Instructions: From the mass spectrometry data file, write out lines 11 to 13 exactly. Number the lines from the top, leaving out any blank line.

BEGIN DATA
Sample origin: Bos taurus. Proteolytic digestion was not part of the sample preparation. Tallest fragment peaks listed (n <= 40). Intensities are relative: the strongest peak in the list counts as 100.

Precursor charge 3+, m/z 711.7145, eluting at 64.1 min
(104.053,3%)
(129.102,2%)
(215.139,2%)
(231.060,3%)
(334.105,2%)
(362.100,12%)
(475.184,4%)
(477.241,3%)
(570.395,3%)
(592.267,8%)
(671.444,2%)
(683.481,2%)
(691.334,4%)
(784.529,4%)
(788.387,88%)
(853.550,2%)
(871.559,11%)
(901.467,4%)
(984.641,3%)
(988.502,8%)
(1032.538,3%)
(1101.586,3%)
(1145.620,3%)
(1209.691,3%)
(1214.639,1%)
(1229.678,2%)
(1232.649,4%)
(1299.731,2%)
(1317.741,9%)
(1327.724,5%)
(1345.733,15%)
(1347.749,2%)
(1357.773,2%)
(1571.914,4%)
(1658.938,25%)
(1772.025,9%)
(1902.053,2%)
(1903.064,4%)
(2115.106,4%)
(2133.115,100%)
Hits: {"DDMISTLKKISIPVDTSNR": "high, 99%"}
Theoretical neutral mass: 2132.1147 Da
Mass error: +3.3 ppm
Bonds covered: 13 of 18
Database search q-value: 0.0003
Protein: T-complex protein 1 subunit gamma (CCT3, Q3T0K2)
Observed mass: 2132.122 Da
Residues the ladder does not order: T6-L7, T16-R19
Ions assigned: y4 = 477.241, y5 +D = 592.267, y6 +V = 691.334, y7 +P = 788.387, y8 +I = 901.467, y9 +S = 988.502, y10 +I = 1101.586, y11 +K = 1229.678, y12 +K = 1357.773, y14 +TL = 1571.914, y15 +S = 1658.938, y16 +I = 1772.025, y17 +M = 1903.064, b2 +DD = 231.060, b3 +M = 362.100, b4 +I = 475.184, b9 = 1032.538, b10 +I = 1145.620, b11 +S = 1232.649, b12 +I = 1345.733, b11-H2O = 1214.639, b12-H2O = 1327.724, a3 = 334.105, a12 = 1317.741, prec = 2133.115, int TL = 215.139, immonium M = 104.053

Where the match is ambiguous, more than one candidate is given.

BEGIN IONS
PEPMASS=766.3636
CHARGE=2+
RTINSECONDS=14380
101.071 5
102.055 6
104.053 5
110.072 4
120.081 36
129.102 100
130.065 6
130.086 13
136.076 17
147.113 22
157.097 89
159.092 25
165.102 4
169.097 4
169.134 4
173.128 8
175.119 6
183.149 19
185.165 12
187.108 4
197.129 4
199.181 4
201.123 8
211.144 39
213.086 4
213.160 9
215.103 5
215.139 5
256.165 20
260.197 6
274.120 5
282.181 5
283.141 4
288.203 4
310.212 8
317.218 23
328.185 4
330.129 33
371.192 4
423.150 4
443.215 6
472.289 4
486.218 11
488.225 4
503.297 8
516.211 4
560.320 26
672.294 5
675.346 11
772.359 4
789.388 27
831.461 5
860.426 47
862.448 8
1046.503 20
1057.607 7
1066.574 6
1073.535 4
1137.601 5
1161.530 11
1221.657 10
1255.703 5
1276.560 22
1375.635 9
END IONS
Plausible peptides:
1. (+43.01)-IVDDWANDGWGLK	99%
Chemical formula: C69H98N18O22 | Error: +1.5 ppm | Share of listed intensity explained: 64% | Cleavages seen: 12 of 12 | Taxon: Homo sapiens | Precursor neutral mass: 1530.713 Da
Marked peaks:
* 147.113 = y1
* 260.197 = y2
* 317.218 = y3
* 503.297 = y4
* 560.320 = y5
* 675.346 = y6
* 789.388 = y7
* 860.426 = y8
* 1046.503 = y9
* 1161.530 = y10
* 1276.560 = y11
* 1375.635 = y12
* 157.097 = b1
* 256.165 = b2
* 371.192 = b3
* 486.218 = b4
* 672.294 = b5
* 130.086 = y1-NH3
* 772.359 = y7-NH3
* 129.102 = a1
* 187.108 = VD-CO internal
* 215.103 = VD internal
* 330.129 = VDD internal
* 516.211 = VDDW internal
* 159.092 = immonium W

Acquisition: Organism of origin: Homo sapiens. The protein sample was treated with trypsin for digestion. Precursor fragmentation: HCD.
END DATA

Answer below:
(570.395,3%)
(592.267,8%)
(671.444,2%)